The school can request support directly from the Behaviour Support Team. Our Behaviour support teacher is Jane Sellars.

Speech and Language Therapy Services provide support to children with speech, language or communication difficulties. They can be contacted by the Inclusion Manager if needed, to discuss possible interventions. Our attached Speech and Language teacher is Brioni Langsdale. Children who attend the nursery class are required to attend drop in clinics with parents.

Physiotherapy and Occupational Therapy, are provided by Health Services when supported by an EHC. Parent’s can request assessments through their GP.

Parent and School Partnership

Loughton Manor First School firmly believes in developing a strong partnership with parents and that this will enable children with SEND to achieve their potential.  The school recognises that parents have a unique overview of the child’s needs and how best to support them, and that this gives them a key role in the partnership.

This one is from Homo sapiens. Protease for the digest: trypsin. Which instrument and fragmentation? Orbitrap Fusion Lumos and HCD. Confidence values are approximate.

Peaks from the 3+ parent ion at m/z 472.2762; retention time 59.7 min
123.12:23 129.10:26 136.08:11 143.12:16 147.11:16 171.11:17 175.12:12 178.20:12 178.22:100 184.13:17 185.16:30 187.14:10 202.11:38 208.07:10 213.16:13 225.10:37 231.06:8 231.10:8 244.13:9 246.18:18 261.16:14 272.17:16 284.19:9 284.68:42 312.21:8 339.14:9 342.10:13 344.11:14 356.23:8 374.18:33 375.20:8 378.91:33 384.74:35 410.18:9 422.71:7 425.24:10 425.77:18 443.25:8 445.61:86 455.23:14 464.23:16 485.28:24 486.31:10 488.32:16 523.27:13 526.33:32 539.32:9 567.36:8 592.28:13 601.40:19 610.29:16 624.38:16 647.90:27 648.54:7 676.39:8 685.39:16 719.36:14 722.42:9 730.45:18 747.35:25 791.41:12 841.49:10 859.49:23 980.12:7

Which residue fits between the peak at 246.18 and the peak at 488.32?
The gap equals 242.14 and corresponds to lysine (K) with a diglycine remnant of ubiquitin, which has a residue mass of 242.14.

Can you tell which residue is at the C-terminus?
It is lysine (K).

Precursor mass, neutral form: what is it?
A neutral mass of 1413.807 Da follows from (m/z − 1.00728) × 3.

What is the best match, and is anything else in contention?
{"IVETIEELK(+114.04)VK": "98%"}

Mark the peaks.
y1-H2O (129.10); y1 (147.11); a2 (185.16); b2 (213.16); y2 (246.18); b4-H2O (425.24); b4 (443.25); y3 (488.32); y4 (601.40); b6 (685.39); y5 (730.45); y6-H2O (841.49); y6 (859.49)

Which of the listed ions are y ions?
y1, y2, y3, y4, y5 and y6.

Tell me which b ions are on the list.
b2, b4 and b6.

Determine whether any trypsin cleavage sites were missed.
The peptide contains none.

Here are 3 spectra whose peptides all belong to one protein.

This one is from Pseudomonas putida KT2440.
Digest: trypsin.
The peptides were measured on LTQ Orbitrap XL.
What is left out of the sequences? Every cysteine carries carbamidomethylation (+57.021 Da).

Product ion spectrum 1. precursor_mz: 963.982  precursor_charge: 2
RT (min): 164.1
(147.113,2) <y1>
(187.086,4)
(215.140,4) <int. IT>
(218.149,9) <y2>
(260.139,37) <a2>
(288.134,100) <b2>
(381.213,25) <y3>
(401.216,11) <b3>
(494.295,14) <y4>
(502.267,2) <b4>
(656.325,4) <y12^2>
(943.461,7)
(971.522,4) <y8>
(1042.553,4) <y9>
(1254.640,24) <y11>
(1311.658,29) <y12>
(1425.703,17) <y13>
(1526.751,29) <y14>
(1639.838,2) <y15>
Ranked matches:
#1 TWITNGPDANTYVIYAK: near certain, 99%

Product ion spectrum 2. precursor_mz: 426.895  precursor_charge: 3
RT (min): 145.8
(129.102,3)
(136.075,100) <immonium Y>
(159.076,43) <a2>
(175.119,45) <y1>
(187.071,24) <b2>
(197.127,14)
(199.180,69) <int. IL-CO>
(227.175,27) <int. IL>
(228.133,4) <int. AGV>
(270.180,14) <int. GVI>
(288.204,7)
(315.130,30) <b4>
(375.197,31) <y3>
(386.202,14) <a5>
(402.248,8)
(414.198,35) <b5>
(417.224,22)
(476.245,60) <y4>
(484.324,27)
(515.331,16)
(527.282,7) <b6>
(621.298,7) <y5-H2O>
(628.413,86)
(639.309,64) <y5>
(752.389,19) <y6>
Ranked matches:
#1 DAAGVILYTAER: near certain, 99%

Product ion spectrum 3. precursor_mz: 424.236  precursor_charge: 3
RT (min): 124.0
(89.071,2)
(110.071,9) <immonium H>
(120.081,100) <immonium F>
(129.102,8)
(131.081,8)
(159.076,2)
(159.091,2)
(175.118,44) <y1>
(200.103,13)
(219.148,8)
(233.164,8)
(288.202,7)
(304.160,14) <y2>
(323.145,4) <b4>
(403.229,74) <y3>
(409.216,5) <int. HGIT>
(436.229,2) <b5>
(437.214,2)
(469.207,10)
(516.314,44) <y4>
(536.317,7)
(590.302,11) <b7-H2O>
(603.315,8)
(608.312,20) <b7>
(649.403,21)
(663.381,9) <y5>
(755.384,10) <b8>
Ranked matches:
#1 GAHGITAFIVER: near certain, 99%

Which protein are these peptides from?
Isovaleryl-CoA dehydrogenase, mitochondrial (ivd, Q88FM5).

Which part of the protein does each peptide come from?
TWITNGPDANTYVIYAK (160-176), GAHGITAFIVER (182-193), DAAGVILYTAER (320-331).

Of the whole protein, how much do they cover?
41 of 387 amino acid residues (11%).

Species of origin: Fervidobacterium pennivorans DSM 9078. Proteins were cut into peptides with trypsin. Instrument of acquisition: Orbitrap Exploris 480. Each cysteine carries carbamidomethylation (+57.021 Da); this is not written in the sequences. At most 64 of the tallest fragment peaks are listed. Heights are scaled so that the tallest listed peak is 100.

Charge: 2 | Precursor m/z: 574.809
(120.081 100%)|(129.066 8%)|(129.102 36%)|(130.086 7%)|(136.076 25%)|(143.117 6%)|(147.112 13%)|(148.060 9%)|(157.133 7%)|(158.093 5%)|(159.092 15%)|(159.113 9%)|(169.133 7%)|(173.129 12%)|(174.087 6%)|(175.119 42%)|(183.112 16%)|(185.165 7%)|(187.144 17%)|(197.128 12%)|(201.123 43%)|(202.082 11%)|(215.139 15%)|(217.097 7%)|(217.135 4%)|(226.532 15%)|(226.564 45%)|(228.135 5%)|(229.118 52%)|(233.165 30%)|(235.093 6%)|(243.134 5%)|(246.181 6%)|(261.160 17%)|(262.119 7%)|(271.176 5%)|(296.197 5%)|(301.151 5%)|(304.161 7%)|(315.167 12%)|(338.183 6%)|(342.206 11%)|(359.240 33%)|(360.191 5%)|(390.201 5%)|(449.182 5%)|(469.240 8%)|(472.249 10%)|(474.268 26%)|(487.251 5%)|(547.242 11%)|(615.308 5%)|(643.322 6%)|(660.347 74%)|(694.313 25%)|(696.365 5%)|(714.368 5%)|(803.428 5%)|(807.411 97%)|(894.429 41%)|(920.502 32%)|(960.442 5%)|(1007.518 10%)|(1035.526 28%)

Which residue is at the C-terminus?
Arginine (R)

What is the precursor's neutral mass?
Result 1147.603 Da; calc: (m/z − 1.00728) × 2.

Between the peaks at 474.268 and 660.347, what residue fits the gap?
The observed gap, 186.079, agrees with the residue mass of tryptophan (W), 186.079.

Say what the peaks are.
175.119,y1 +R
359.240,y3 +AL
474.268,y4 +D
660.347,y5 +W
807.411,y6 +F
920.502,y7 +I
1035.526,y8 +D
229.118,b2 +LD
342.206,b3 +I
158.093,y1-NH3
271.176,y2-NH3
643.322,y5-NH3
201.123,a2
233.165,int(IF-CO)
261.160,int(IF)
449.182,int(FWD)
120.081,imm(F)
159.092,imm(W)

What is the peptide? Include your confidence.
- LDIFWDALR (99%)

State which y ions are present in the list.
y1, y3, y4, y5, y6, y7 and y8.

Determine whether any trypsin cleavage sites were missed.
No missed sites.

“Parents hold key information and have a critical role to play in their children’s education.  They have unique strengths, knowledge and experience to contribute to the shared view of a child’s needs and the best way of supporting them” (Code of Practice 2.2). 

The school considers parents of SEND pupils as valued partners in the process. Depending on age and appropriateness, SEND pupils will also be encouraged to participate in the decision-making process affecting them.  Parents are involved at the earliest stages when a concern is identified at the parent consultation or before hand.  If and when a child is placed on the SEND register parents are notified and an appointment is made to discuss the child’s need at greater length.  Parents are kept informed at all times of the progress of their child through termly reviews. Parents are also notified if any external agency will be visiting the school to observe or assess their child. The Milton Keynes Special Educational Needs and Disability Information Advice and Support Service (MK SEND IAS)’ offers independent information, advice and support to parents. Information can be obtained from the Inclusion Manager.